Battlespace surveillance using netted wireless random noise radar systems

Shrawan C. Surender, Ram Mohan Narayanan

Research output: Contribution to journalConference article

Abstract

Network-Centric Warfare (NCW) technology is currently being investigated to enhance the military's effectiveness in the battlespace by providing the warfighter the necessary information to take proper decisions and win wars. One of the main battlespace requirements is surveillance, especially in today's guerilla warfare theaters, such as the littoral and urban zones. NCW requires warfighters to be networked, self-organizing, spectrally undetectable, and having precise information about hostile targets in their vicinity. Towards this end, we are developing the concept of Netted Wireless Random Noise Radars, which is presented in this paper. The low probability-of-detection (LPD) and low probability-of-intercept (LPI) properties of random noise radars are well-known. Such radar sensors form a self-organizing networkcentric architecture, using a deterministically fragmented spectrum to avoid spectral fratricide. The central concept is to use notch filtering to fragment parts of the band-limited non-coherent random noise waveform spectrum, and use these intermediate bandwidths for network communication (target tracking and track fusion) among the wireless sensors. For target detection and ranging, these sensors transmit random noise waveforms combined with continuous signals carrying digital data. As seen by the hostile target, the transmitted waveform appears random and noise-like. However, for the friendly sensors of this system, the noise-like signal contains camouflaged information. The advantages being envisioned with such a system are lower probability of detection due to noise-like transmissions, mobility to sensors due to the self-organizing capability, spectral efficiency due to fragmentation of spectrum, and better immunity to coherent interference due to the use of non-coherent signal waveforms.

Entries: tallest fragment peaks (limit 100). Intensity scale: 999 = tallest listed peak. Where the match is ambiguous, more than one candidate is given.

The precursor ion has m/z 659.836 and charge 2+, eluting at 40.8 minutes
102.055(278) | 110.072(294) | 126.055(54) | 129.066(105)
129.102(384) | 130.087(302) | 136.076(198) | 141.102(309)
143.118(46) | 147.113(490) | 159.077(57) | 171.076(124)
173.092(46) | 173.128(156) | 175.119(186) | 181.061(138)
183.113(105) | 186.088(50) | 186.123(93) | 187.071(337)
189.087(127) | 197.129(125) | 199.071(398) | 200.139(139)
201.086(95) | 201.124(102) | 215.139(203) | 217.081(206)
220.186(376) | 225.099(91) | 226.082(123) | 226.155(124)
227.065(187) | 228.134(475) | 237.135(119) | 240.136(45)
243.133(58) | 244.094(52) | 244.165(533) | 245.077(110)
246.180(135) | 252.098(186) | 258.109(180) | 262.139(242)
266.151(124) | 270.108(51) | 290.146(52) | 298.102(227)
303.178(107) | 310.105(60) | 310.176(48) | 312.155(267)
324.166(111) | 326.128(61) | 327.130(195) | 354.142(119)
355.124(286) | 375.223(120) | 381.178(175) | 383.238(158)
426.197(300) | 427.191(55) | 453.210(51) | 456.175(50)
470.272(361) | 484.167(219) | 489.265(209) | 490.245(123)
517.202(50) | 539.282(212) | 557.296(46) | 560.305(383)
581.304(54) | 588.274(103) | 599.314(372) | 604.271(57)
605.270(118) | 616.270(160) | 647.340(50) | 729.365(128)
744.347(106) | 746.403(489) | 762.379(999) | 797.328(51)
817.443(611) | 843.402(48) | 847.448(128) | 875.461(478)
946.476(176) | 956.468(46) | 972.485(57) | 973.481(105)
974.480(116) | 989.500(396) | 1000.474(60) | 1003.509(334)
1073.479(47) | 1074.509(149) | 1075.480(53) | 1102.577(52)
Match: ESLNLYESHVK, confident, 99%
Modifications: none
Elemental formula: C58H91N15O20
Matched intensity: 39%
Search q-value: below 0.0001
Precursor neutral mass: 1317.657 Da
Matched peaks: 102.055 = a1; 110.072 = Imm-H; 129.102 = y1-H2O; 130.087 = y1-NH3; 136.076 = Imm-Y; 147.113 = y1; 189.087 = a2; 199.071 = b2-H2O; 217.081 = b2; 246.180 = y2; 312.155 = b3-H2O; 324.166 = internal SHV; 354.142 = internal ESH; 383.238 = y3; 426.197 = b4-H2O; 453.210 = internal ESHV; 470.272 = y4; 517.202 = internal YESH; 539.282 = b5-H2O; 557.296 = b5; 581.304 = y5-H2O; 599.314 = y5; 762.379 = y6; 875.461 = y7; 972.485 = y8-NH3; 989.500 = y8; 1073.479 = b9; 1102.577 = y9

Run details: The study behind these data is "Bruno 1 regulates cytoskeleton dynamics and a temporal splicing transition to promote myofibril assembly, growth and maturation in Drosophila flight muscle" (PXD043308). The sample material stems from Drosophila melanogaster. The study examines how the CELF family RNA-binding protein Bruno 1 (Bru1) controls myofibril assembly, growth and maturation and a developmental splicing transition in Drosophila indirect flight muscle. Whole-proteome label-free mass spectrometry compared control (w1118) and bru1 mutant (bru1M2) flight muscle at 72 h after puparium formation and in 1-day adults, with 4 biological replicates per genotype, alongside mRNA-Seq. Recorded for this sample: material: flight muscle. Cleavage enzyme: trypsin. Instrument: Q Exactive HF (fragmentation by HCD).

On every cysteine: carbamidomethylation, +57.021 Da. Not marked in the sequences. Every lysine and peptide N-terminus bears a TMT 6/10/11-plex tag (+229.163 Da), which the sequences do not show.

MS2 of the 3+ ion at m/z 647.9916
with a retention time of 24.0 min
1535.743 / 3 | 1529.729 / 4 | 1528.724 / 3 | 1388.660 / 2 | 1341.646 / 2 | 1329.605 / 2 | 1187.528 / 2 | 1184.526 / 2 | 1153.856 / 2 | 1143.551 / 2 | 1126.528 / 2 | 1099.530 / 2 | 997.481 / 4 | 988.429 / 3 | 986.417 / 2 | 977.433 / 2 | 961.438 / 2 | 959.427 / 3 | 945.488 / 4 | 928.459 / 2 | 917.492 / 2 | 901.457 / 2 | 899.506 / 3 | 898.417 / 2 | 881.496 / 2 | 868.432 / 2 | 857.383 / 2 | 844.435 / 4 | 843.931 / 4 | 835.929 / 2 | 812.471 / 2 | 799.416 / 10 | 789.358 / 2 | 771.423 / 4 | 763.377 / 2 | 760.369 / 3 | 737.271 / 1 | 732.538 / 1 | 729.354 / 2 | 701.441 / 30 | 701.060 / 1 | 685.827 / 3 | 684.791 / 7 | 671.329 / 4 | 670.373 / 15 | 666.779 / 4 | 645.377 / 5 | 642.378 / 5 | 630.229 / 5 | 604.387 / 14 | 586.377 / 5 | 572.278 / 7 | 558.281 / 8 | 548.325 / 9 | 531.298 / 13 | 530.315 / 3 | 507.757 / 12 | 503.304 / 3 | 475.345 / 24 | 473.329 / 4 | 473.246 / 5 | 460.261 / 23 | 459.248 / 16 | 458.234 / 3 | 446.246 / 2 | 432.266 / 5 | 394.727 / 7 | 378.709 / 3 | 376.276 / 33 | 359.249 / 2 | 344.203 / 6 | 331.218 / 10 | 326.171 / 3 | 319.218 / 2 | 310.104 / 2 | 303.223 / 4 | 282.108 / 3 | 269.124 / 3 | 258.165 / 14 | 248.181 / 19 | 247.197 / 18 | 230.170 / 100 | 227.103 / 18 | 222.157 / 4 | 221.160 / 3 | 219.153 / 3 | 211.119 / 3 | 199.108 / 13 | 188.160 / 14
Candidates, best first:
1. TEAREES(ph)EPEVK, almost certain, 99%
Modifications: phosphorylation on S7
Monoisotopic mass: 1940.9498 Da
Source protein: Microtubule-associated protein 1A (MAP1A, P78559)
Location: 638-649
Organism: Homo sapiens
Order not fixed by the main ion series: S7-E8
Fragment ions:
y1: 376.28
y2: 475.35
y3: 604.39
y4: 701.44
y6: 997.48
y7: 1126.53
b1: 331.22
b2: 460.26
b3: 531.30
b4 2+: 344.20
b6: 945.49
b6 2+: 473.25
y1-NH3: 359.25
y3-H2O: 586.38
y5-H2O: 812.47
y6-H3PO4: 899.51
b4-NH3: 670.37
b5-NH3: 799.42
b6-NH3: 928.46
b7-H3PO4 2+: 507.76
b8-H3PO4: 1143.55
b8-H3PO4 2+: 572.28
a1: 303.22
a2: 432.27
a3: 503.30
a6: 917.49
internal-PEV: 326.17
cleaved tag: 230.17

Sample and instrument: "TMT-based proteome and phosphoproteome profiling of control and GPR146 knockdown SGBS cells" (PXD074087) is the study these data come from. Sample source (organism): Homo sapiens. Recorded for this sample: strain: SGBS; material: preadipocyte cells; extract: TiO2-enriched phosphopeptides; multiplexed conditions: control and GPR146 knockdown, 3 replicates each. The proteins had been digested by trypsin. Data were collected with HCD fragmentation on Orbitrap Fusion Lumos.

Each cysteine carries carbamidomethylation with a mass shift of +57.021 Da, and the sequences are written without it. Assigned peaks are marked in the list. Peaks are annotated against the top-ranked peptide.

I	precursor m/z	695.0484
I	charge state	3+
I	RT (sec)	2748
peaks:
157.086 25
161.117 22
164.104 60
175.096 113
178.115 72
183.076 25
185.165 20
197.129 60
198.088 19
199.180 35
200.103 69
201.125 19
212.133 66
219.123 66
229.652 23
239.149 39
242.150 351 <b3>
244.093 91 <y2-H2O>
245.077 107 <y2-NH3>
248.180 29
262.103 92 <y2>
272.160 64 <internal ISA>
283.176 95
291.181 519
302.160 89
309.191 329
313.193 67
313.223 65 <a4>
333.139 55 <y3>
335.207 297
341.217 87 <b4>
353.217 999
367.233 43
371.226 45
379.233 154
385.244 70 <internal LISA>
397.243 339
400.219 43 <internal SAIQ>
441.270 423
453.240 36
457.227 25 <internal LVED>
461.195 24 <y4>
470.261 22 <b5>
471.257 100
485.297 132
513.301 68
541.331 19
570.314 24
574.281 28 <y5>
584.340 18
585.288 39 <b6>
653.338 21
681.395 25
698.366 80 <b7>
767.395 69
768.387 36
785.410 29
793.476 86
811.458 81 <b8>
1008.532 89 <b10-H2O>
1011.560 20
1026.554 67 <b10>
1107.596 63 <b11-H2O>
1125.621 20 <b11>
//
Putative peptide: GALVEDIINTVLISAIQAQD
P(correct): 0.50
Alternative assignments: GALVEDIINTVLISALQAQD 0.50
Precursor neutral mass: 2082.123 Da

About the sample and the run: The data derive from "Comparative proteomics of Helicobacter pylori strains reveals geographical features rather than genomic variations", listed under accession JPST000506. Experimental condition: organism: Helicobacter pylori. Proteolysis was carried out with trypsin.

Original languageEnglish (US)
Article number30
Pages (from-to)213-223
Number of pages11
JournalProceedings of SPIE - The International Society for Optical Engineering
Volume5820
DOIs
StatePublished - Nov 15 2005
EventDefense Transformation and Network-Centric Systems - Orlando, FL, United States
Duration: Mar 29 2005Mar 31 2005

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All Science Journal Classification (ASJC) codes

  • Electronic, Optical and Magnetic Materials
  • Condensed Matter Physics
  • Computer Science Applications
  • Applied Mathematics
  • Electrical and Electronic Engineering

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